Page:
A few years ago, I stopped drinking entirely for several months. I’d been concerned for some time about my sleeping and partners reported that I was often restless and snored horribly; they expressed concerns re sleep apnea too. Following a breakup, I saw a sleep specialist and had an overnight sleeping test with lots of diodes on my head. Slacker that I am it took me a couple of years to get round to finding out the results. I didn’t have sleep apnea however that was a period when I was drinking more and when I went back for the diagnosis I was drinking less and sleeping better.

As a result of my decision to stop drinking altogether I found that I slept a lot better and lost a significant amount of weight. I’d like to say that it stopped my snoring, however it remained the case that like my father, I am a world-class snoring champion. These days, I try to avoid wine on weekday evenings though I occasionally lapse and when I do, it does affect my sleeping. I do enjoy a dram of whisky in the late evening, preferably around 9pm, after 10pm is too late and might affect my sleep.

On the weekends, I like a nice beer or two in the afternoon while spending a few hours on the couch engaged with the playstation. Catch-ups with friends usually involves an afternoon of drinking at one of the many craft distilleries in the inner west. Serving sizes are small and the environment is more conducive to chatting than bingeing. I still like to drink but try to ensure that I don’t drink too much these days.

on beer

I grew up not really liking beer much. Particularly the basic beers in Sydney. Wasn’t fond of pubs either. I even went to Belgium and had no beer. Afterall, Brugges was the mecca for good chocolate. On my last night there, I had a taste of dad’s beer and was pleasantly surprised. I’ve come a long way since then.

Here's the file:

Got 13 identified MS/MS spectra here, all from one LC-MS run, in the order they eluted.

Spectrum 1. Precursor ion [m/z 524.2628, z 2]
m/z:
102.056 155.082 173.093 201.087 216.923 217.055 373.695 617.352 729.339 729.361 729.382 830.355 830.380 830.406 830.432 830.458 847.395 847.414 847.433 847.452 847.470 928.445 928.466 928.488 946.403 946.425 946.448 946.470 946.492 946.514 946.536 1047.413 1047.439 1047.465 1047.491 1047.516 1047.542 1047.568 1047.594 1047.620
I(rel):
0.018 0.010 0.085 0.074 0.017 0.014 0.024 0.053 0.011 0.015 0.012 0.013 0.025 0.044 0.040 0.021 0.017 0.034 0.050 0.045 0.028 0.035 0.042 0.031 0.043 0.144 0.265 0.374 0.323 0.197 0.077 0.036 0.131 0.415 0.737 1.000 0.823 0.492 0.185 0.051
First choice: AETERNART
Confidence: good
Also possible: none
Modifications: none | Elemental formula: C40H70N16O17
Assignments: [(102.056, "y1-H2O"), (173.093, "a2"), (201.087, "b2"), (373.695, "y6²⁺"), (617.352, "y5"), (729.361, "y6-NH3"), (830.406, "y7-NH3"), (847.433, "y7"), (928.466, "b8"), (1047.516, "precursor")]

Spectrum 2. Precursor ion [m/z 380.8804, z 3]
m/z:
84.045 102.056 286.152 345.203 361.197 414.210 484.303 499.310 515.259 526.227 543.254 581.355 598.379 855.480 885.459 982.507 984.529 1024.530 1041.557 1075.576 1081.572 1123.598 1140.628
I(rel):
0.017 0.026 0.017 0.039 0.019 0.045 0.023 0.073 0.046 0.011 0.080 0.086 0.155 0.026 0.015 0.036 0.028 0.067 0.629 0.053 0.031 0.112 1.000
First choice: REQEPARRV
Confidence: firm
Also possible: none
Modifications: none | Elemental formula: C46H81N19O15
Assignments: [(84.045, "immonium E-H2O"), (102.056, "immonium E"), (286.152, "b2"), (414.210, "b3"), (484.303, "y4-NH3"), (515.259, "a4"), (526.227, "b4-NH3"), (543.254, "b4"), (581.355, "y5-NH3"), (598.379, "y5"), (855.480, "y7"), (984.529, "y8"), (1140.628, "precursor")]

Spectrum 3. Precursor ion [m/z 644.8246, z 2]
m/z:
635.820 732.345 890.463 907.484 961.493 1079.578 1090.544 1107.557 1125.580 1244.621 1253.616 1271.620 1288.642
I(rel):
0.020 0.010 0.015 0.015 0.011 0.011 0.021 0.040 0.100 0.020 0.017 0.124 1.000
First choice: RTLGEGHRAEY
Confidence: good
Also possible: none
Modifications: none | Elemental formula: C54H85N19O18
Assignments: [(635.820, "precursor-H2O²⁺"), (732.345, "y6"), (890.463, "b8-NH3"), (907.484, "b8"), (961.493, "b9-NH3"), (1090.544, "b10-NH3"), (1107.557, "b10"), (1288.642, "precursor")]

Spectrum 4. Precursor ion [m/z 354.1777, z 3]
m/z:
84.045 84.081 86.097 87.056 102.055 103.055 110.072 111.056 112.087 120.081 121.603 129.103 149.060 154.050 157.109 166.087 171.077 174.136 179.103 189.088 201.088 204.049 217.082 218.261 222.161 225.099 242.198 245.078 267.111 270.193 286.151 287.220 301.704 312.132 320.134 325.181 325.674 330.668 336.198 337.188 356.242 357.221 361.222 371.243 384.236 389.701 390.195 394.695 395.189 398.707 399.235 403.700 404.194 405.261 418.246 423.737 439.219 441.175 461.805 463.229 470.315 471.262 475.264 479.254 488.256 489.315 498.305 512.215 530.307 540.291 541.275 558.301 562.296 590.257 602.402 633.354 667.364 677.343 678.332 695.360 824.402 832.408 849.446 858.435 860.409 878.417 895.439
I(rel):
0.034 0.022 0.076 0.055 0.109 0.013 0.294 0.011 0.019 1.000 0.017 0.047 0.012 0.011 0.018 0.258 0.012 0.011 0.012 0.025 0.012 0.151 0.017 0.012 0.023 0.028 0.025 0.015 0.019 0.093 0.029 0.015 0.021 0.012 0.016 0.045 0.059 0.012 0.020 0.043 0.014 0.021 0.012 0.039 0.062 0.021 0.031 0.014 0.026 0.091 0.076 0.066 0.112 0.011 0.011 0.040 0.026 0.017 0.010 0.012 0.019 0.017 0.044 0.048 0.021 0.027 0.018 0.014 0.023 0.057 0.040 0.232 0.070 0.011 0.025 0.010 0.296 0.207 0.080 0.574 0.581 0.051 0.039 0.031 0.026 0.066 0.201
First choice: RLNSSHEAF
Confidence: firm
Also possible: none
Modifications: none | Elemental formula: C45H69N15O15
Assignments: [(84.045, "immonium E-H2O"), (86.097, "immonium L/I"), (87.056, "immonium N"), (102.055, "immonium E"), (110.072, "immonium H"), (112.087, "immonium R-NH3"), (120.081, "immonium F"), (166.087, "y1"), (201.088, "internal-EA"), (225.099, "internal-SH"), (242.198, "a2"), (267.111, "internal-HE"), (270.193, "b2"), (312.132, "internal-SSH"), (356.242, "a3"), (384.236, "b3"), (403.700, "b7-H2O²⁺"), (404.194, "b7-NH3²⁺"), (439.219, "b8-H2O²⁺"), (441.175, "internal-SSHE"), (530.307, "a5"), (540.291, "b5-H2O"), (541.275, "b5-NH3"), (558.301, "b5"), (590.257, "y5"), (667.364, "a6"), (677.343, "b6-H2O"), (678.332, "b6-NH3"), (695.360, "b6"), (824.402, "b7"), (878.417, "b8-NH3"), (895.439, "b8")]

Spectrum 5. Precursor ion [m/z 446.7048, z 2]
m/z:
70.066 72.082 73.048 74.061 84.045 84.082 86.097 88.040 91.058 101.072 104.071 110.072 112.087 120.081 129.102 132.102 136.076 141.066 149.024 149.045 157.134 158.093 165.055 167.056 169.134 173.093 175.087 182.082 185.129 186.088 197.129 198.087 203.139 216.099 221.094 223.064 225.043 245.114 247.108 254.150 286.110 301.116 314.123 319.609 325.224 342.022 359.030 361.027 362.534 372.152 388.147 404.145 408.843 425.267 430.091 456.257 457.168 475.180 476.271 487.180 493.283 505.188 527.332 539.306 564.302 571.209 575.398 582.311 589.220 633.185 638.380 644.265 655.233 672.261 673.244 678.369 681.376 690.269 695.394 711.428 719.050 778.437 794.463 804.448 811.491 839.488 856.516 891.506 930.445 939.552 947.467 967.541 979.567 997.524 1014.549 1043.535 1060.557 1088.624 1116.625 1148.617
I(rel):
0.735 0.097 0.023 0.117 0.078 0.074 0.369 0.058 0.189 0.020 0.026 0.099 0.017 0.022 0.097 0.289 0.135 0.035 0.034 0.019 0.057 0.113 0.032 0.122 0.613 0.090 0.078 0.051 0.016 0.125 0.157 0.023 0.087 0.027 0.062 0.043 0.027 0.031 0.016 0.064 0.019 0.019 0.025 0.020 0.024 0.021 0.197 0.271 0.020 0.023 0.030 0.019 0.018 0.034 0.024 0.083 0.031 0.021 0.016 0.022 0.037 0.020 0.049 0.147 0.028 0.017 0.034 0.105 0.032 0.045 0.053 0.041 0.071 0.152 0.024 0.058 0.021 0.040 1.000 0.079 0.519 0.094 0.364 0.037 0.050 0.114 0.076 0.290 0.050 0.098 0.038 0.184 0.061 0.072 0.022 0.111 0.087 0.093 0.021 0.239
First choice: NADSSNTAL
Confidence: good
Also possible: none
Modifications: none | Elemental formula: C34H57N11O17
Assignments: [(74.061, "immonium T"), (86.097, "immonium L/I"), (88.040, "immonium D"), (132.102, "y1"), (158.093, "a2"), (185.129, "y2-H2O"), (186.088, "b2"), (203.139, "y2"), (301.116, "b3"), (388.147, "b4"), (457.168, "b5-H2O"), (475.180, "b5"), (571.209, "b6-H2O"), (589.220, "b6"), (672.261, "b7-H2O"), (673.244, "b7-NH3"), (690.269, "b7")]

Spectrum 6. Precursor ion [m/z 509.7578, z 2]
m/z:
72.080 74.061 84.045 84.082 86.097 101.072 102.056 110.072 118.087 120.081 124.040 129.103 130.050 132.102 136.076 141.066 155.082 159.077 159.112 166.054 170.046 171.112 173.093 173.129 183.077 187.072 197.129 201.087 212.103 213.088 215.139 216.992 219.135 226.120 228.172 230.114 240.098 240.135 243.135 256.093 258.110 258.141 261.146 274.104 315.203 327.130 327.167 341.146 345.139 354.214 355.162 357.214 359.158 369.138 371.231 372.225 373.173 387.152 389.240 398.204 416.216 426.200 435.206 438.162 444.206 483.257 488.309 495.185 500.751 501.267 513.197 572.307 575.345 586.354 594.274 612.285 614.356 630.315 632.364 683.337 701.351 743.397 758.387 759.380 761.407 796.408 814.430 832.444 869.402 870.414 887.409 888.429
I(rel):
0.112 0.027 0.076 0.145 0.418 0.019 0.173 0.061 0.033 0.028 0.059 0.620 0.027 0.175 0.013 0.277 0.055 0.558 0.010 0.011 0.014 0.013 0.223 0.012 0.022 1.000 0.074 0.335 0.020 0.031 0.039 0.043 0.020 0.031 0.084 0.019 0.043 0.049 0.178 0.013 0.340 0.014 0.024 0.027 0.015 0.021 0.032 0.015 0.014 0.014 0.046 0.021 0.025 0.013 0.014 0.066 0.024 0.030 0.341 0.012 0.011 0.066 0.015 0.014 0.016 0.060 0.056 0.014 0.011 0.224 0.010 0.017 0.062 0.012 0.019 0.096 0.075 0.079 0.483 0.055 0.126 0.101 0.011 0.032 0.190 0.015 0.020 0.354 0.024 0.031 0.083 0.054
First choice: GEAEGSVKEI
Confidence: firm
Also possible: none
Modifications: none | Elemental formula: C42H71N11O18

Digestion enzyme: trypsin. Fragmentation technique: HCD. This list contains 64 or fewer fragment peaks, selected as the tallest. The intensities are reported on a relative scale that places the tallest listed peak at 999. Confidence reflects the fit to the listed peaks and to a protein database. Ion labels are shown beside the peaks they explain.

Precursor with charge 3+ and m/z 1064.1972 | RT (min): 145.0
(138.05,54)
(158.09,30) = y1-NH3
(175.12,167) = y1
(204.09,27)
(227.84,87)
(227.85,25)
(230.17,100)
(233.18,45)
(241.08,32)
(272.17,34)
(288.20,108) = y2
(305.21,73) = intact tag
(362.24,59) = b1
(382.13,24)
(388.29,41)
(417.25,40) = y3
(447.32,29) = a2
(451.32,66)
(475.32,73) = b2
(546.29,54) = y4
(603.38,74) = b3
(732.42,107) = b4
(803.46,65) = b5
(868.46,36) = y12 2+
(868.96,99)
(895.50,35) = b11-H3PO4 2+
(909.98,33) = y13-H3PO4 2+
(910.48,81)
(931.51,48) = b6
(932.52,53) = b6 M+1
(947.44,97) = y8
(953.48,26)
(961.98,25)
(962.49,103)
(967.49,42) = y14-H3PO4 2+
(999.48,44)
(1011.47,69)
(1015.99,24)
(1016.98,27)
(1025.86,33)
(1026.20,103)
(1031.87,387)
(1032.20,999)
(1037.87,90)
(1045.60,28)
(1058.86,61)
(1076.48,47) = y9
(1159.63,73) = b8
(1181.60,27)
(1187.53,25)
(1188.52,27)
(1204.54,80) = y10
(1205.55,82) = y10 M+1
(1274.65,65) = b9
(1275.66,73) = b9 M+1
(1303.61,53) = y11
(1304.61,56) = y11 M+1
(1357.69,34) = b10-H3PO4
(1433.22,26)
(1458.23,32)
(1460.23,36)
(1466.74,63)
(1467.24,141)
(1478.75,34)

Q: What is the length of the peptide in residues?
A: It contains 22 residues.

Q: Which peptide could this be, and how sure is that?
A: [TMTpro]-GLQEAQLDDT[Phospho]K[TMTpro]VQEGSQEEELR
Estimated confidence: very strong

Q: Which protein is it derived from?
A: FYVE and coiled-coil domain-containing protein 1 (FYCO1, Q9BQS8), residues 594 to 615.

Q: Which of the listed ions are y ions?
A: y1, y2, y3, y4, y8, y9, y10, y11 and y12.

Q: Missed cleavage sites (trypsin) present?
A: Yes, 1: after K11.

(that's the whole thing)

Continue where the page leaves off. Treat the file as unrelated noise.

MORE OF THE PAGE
I tend to prefer darker, stronger beers, though I’m slowly coming around to hoppier flavours and particularly good american brown beers. Or at least tasty Australian interpretations of american brown beers. Current favourites in that respect include Perth based Nail and Sydney based Batch.

My favourite beer however is stout: a strong, black beer. The most well known example of which is probably the standard Guinness. I don’t mind Guinness but not fond of the bitter aftertaste. When travelling around Ireland far too long ago, I discovered other irish stouts that I preferred, my favourite of which was Beamish, followed by Kilkenny. Closer to home, I’ve also had a soft spot for Cooper’s Best Extra Stout and recently Batch’s “Elsie the Milk Stout“.

I’ve slowly become aware in recent times, that there’s a subset of stout called imperial stouts, or russian imperial stouts. These are even heavier stouts, with a higher alcohol content (Batch’s Russian Imperial Stout was 8.7%). I’ve been trying these out of late and unfortunately, I really like them. Unfortunate as in they’re very expensive; prices seem to start around $25 or so for a 640ml bottle.

Pouring a russian imperial stout is a little like pouring treacle. It seems to ooze slowly from the bottle to coat the innards of the glass. It takes time to drink and it’s certainly not an everyday sort of beer. But oh so yum. Full of flavour, almost a meal in and of itself.